Controlling temporal, spectral, and spatial properties of sound
By Viken Koukounian, Ph.D., P.Eng., and Niklas Moeller
The increased focus on safety and work/life balance prompted by the pandemic has kicked the “people first” mindset extolled by standards such as WELL and Fitwel into high gear. As organizations start to bring, or attempt to draw, work-from-home (WFH) staff back into the office, there is strong agreement about workplaces being designed with deep commitment not only to occupant satisfaction, but to health, well-being, and social connection.
At the same time, there is growing conviction amongst the architectural and design community that these goals must be achieved through concern with “equity”—and applied to “real-world” needs—rather than offering amenities such as pool tables, private chefs, and other perks; in other words, they are a matter of how employees are treated rather than what they are treated to.1
The experiences of those forced into WFH arrangements by stay-at-home orders (i.e. rather than making the choice in response to their own needs) proved anything but equitable. Residential environments are not specifically designed to support information workers. Although some were able to carve out independent and well-equipped workspaces within their homes, others struggled with less-than-ideal conditions (e.g. sharing a workspace with children and other family members) which negatively impacted their productivity and engagement.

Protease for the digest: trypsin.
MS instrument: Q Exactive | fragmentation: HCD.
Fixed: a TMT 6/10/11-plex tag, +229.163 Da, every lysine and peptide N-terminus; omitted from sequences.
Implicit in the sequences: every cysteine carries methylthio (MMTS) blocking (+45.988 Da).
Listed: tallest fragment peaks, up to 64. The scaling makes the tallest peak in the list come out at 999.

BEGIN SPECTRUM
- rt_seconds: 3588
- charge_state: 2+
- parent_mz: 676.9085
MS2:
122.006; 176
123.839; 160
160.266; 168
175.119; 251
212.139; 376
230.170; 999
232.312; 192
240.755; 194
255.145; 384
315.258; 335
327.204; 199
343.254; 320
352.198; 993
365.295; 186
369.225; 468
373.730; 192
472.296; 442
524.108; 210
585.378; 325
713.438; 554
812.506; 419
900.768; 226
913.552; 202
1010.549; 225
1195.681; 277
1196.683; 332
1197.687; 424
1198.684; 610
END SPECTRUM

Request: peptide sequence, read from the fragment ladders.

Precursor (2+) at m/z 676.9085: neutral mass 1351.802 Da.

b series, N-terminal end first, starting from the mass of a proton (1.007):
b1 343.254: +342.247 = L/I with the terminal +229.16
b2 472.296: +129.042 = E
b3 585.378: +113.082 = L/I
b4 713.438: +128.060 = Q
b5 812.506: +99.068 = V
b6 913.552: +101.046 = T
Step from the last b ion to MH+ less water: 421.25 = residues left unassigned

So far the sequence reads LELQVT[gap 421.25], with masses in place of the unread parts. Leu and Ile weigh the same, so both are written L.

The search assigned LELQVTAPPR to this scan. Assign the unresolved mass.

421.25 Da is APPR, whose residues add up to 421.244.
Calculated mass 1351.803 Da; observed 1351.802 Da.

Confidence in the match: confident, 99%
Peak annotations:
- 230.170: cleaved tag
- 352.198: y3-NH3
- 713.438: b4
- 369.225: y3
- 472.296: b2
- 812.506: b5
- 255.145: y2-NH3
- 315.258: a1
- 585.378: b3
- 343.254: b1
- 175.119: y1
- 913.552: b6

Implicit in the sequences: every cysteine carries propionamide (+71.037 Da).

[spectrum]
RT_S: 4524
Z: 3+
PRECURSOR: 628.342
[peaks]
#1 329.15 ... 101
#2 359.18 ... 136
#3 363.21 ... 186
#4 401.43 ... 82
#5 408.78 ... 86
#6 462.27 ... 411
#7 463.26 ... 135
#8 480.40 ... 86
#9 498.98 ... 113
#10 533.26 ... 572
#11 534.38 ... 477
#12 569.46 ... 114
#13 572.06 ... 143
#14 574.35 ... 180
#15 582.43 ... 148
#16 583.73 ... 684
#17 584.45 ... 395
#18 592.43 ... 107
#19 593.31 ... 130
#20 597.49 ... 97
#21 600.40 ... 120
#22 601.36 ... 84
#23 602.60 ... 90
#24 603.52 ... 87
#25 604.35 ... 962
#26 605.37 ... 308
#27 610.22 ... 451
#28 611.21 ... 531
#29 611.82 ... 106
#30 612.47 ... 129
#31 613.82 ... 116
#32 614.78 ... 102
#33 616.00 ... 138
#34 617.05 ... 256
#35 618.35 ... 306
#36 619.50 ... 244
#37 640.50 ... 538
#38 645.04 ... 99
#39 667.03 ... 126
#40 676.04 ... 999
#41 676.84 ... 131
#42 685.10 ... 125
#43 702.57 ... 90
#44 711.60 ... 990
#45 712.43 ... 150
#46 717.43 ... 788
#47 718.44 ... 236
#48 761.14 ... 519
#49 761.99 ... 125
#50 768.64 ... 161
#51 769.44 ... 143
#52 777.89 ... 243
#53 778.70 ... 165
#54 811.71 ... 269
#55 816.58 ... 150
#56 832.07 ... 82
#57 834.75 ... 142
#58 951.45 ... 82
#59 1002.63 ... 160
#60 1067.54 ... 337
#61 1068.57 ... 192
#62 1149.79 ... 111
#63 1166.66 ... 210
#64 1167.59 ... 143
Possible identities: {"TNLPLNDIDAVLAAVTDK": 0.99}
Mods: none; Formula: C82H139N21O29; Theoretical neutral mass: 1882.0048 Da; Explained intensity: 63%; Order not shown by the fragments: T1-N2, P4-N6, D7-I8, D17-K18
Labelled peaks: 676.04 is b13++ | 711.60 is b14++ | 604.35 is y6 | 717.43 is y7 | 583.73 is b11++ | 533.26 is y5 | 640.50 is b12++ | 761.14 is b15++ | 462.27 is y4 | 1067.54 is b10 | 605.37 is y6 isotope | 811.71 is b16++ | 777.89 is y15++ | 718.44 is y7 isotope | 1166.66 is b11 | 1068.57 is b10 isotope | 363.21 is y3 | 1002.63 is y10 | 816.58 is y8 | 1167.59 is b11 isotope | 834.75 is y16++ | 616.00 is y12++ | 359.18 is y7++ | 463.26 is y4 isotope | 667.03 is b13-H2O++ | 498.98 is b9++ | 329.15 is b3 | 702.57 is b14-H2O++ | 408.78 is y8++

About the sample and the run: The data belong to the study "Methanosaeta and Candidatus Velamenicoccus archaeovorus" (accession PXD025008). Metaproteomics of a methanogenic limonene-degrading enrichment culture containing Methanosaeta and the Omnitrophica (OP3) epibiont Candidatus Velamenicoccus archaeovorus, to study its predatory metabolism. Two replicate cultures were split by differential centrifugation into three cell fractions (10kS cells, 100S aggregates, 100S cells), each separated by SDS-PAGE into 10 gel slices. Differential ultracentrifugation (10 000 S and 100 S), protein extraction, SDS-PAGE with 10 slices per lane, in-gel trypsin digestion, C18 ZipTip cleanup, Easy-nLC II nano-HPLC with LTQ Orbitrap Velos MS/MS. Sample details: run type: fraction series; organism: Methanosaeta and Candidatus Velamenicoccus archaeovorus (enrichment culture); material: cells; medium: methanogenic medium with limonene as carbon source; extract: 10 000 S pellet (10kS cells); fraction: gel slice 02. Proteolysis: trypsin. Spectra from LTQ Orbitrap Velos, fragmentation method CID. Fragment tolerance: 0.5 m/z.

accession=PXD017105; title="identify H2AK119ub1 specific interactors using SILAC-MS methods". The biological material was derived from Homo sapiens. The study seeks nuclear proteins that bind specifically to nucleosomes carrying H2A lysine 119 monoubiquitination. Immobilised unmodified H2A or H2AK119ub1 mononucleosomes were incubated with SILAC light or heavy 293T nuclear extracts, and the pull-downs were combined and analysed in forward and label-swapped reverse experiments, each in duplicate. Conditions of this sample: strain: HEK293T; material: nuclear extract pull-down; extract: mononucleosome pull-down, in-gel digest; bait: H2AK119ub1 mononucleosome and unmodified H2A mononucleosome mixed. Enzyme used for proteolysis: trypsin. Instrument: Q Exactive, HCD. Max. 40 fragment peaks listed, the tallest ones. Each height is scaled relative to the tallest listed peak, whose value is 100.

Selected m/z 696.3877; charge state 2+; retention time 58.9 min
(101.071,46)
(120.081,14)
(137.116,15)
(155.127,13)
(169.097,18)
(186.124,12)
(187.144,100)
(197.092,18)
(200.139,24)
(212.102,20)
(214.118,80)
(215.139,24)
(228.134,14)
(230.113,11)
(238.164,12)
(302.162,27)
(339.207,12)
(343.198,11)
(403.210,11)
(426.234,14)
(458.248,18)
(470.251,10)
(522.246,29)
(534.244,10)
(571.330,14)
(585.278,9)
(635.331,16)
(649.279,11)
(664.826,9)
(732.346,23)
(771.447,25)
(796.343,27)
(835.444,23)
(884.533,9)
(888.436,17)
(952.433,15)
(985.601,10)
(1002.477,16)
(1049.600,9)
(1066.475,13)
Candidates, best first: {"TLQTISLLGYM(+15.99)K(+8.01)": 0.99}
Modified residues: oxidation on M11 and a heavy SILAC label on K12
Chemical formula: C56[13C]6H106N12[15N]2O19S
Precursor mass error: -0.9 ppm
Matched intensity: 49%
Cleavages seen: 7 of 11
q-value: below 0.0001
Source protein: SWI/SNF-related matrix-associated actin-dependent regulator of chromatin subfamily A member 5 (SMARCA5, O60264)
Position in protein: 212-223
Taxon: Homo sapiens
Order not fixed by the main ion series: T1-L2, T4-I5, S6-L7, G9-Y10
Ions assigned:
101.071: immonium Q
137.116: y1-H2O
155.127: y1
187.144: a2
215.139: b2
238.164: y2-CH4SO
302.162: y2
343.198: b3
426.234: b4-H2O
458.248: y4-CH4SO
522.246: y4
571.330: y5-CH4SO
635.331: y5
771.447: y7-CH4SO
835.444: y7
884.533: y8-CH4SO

Employees whose homes are conducive to focus might be surprised to learn one of the primary reasons respondents to the 2020 Gensler Work from Home Survey cited for wanting to return to the office was the need for a quiet, distraction-free environment; however, this desire makes sense when placed in the context of the results of surveys, such as one run by worldwide employment website Indeed, which indicated 48 per cent of those working from home are distracted by outside noise in their neighbourhoods, and apartment dwellers are 51 per cent more likely to be distracted by their neighbours than employees living in single-family homes.
Whether an organization wants their office to be occupied full-time post-pandemic or to serve as a critical part of a hybrid working model, it has the potential to act as a “great equalizer”—a shared facility specifically designed to support all its occupants. It is clear acoustics matters—to those hesitant to return because they find it easier to concentrate at home, as well as to those wanting to return because they need a space conducive to focus—and is, therefore, vital to ensuring employees not only enjoy equal access to the facility itself, but to a key Indoor Environmental Quality (IEQ) parameter needed to work comfortably and effectively.
But what is “acoustical equity”? And how does one achieve it?
These are significant questions, particularly considering the fact the Center for the Built Environment’s (CBE’s) post-occupancy survey dataset—one of the largest in the world—shows poor acoustics remains the most significant source of dissatisfaction among workplace occupants.